Change in Status

Under the Affordable Care Act, an employer must offer coverage to a Full-Time Employee (“FTE”).  A FTE is an employee that works, on average, 30+ hours per week or 130+ hours per month.  An employer determines an employee’s FTE status by analyzing the hours worked using a measurement method – the look-back measurement method or a monthly measurement method.  What happens when the FTE becomes a variable-hour employee (e.g. part time, temporary, per diem, etc.) or when a variable-hour employee becomes a FTE?  The answer depends on when the change occurs.

For example, let’s assume an employee completes a standard measurement period and meets the definition of FTE.  Shortly thereafter, the employee’s status changes to a variable-hour employee.  Does the employee remain an FTE during the stability period (pre-determined amount of time following the measurement period)?  YES!

An employee whose status changes from FTE to variable hour will continue to be an FTE if the change occurs after the measurement period because the employee’s status has already been determined during the measurement period and the employee maintains that status during the stability period.

But what if the change in status occurs before the employee completes a standard measurement period?  The employer must continue to assess the employee’s status during the measurement period and determine if the employee has met the FTE definition.  If so, coverage must be offered, if not, the employer does not have to offer coverage.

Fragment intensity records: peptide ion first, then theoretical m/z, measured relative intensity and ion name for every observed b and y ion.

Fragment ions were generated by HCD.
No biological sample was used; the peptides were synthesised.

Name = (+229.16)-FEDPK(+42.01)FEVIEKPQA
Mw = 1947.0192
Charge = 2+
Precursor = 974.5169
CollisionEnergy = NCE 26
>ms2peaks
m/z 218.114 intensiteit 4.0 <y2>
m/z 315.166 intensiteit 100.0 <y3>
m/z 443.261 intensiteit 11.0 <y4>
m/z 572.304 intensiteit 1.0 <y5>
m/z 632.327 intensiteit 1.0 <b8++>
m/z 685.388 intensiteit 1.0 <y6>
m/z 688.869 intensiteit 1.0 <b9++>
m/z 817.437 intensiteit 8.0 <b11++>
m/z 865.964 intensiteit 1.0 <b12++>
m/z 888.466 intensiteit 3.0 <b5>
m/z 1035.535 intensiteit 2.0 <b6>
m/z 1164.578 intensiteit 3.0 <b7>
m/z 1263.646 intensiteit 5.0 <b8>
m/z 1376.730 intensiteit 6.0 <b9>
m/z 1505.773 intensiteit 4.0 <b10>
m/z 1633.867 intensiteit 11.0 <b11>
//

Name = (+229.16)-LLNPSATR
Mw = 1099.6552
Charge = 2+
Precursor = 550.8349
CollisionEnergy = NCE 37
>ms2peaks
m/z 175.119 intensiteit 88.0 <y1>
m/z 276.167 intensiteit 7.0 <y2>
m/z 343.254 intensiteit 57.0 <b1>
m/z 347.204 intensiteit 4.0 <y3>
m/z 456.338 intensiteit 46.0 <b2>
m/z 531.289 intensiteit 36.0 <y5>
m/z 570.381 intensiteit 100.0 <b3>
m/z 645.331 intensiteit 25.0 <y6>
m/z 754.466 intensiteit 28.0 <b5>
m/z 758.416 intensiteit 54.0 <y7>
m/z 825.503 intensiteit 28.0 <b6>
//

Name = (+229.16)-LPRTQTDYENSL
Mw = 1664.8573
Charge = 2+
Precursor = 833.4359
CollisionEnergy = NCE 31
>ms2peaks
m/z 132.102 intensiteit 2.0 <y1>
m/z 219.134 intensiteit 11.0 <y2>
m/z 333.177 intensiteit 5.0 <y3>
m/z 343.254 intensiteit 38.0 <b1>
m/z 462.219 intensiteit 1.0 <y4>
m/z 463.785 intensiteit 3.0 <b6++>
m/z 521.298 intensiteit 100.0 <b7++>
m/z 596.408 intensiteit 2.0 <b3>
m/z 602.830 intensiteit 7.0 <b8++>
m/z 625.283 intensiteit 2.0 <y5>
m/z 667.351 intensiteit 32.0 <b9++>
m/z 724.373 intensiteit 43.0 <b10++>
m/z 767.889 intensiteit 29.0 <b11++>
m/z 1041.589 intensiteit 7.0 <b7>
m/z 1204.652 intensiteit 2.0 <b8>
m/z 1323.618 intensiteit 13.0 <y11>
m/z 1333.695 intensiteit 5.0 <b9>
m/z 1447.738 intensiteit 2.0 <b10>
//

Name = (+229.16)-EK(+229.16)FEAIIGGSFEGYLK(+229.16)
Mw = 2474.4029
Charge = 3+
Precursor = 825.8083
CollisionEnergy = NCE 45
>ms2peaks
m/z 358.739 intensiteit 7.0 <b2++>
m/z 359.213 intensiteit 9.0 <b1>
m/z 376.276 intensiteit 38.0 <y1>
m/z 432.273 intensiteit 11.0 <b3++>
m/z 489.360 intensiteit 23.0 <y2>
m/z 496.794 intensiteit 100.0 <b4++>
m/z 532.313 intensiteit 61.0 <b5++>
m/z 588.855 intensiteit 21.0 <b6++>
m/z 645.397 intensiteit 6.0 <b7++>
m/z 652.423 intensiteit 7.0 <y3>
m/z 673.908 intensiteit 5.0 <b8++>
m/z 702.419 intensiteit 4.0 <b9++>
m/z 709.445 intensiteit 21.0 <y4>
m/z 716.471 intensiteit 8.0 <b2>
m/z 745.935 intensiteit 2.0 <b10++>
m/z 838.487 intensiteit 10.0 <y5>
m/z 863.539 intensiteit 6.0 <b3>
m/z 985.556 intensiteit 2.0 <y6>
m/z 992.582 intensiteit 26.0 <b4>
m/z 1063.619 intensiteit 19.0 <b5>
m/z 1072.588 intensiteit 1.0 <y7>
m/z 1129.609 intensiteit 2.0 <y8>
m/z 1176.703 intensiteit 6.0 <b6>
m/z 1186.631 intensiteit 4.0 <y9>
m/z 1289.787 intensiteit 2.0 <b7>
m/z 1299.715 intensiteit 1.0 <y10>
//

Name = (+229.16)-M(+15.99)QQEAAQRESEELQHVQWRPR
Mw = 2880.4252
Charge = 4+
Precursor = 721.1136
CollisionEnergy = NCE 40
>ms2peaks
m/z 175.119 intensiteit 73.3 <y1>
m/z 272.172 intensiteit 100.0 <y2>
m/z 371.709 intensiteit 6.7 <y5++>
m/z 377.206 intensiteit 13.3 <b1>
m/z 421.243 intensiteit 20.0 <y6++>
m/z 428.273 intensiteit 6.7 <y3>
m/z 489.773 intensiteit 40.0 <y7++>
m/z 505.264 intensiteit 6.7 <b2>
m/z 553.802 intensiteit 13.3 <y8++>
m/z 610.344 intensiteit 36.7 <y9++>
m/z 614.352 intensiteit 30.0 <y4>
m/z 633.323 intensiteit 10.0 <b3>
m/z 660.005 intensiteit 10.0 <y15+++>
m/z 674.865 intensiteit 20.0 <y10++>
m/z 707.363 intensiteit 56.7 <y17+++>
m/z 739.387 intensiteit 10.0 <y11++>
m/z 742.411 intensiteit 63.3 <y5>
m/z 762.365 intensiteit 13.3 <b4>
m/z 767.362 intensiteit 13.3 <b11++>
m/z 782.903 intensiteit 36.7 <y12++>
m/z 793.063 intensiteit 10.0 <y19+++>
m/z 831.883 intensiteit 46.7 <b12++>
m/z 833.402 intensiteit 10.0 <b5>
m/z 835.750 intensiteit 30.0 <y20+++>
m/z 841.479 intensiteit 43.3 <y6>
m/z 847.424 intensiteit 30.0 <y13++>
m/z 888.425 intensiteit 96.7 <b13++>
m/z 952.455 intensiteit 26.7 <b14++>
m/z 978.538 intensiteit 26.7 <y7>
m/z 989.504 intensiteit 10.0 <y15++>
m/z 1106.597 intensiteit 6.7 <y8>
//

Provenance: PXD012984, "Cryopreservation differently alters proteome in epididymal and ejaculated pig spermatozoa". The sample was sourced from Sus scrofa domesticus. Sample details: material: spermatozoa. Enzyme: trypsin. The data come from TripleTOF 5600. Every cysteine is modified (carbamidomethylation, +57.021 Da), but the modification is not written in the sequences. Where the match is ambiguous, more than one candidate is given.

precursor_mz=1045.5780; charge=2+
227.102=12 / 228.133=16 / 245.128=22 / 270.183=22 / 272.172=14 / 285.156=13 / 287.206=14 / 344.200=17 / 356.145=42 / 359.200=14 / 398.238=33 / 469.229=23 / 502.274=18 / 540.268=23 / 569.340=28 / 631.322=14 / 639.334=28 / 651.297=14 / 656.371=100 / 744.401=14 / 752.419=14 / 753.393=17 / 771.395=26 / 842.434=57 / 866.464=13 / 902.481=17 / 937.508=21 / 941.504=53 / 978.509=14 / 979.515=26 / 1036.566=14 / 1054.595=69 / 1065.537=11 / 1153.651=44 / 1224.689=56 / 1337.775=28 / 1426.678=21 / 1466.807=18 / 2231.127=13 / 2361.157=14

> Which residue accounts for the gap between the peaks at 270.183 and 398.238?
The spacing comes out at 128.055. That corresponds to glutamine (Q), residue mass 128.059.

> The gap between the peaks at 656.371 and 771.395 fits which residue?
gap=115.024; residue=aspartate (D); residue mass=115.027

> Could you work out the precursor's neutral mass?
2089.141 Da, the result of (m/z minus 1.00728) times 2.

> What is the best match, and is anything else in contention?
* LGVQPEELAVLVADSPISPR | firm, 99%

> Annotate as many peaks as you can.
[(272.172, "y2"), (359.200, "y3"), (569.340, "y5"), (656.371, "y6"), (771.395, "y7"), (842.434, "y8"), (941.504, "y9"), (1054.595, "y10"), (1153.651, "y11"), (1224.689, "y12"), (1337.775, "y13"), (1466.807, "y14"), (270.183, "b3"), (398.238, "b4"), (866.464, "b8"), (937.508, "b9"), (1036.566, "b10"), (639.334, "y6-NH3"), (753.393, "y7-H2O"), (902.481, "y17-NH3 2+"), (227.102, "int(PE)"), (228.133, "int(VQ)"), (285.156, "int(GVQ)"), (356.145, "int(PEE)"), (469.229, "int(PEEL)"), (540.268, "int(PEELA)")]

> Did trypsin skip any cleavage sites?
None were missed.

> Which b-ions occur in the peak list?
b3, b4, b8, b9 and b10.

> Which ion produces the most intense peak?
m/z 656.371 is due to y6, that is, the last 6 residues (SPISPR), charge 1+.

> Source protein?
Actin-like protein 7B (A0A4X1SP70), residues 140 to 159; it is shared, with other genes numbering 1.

What if an employee is a variable-hour employee and then becomes a FTE?  If an employee’s status changes from a variable to a FTE, the employee must be offered coverage on the first day of the fourth month following the change in status.

What about COBRA, the Consolidated Omnibus Budget Reconciliation Act of 1986?  For an employee that changes status from FTE to variable hour, the employer may offer COBRA only if there is a change in status – meaning an employee’s classification changes, not merely that the hours worked dropped.  One caveat – COBRA must meet affordability if the employee is classified as a FTE.  As such, if an employee is an FTE during a stability period and the change in status occurs, the employer can offer COBRA, but it must be affordable.  Instead of offering COBRA, many employers will maintain an employee on coverage, unless the employee decides to make a mid-year election change (e.g. drop coverage due to a qualifying event).  For additional information, please speak with your USI consultant.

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